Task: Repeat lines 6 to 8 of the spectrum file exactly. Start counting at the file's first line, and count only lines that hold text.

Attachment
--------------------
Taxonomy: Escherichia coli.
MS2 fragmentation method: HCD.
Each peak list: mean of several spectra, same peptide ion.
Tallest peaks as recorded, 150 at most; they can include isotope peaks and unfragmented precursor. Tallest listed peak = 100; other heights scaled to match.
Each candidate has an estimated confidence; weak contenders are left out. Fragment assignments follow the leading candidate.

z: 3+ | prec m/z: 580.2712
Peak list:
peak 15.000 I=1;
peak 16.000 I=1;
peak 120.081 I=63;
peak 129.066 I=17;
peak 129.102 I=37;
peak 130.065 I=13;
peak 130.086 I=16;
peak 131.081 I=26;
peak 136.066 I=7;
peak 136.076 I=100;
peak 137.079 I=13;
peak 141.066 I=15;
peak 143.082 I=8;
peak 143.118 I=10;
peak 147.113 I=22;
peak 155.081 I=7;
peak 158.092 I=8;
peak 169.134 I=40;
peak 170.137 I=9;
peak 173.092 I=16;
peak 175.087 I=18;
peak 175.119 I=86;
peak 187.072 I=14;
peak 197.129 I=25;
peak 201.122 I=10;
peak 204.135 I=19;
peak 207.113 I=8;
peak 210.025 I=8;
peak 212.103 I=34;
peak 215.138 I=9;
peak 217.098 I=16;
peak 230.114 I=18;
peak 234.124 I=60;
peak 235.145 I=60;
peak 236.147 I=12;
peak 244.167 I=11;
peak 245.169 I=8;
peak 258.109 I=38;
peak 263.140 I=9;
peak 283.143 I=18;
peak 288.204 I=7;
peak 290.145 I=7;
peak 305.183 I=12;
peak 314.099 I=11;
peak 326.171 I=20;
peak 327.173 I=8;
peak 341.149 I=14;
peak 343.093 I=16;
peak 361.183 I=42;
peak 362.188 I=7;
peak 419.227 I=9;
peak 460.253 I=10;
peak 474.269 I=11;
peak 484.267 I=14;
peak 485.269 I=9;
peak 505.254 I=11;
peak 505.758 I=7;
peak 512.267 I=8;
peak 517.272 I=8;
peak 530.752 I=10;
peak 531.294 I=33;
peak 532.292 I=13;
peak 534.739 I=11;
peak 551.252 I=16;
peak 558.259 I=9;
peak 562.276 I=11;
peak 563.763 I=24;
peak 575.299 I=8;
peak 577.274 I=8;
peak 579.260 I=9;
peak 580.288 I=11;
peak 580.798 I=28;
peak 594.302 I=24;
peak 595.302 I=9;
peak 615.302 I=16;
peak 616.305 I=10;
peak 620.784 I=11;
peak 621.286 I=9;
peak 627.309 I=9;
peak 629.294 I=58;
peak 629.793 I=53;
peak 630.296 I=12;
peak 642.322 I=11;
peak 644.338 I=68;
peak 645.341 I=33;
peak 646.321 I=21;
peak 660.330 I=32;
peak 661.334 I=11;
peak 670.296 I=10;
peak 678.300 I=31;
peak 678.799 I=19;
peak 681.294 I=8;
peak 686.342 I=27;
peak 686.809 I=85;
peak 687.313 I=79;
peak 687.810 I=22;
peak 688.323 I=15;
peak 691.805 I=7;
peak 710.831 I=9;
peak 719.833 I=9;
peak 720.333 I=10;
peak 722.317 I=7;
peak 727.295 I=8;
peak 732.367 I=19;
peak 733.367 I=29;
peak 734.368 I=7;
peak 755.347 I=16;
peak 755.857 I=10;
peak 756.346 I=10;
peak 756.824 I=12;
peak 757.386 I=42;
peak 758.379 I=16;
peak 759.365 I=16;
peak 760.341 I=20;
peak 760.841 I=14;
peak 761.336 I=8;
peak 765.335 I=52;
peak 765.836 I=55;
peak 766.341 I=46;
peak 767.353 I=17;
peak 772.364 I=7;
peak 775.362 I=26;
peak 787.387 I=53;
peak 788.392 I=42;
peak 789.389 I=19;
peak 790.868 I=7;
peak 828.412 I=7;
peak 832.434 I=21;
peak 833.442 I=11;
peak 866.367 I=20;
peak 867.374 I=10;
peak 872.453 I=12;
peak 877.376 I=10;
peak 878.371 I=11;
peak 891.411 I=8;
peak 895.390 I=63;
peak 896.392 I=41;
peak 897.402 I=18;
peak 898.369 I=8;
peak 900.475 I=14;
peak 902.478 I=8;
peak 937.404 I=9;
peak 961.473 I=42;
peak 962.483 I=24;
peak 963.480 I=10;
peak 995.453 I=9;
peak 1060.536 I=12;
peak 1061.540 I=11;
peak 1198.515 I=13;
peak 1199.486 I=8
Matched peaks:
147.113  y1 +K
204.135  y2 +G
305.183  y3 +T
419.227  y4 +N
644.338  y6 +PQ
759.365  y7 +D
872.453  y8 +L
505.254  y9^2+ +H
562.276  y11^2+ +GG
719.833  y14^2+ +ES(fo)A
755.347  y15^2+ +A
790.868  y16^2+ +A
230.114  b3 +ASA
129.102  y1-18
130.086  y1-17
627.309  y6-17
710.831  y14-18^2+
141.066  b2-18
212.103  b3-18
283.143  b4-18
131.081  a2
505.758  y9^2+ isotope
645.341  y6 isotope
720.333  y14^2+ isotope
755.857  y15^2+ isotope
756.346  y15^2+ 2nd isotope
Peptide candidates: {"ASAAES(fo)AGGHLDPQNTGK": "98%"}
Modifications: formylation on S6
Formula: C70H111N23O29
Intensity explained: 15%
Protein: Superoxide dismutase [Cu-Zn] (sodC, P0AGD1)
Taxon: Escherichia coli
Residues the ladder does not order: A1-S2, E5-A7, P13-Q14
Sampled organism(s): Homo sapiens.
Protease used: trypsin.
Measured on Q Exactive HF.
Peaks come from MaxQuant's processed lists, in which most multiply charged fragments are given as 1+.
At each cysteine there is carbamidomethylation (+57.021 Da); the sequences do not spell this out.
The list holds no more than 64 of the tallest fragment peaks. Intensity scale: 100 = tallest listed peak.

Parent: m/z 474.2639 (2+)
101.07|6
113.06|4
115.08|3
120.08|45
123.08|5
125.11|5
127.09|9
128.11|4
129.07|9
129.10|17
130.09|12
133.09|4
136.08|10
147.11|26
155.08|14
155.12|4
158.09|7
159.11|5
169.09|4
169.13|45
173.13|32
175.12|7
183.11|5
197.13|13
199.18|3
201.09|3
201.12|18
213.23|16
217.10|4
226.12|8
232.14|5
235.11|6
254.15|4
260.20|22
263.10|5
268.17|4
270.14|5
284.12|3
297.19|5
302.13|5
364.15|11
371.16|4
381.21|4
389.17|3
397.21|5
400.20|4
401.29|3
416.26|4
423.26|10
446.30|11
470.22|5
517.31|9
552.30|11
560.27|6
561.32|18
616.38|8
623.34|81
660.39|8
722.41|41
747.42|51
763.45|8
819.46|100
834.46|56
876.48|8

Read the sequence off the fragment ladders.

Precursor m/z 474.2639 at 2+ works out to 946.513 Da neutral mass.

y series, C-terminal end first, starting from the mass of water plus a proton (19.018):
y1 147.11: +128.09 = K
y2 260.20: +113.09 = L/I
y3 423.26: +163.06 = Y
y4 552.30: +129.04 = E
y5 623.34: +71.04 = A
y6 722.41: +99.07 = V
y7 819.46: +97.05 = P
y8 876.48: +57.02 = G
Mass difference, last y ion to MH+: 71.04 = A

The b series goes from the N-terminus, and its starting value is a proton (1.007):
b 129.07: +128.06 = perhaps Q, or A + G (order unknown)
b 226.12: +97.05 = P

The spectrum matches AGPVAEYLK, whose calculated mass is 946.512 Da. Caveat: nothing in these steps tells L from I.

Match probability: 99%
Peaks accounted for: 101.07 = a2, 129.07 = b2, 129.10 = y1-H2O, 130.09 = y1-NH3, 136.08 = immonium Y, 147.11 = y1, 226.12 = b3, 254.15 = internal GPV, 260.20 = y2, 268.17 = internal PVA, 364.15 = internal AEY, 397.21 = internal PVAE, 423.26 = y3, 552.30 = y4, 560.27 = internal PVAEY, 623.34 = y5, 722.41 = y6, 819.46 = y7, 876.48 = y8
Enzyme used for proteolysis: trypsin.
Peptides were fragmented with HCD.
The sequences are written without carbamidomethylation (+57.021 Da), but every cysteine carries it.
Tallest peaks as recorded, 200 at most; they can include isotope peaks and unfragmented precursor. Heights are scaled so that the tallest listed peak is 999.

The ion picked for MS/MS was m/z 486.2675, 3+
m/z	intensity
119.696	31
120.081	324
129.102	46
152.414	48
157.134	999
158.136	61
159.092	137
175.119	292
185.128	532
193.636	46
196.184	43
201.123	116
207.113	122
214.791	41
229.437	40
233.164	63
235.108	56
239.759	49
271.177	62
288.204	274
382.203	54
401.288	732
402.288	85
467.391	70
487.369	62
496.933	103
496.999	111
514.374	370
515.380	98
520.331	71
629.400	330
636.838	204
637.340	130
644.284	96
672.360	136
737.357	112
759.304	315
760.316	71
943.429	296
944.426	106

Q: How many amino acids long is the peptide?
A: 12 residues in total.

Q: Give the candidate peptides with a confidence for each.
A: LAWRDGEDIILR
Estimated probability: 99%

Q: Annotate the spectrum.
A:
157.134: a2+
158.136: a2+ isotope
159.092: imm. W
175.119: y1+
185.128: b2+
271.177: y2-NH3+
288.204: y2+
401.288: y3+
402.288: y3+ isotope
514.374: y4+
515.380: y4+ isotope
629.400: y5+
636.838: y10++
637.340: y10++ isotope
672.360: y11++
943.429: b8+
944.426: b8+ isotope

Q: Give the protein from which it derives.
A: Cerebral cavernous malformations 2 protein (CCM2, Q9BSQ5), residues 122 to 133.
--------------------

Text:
z: 3+ | prec m/z: 580.2712
Peak list:
peak 15.000 I=1;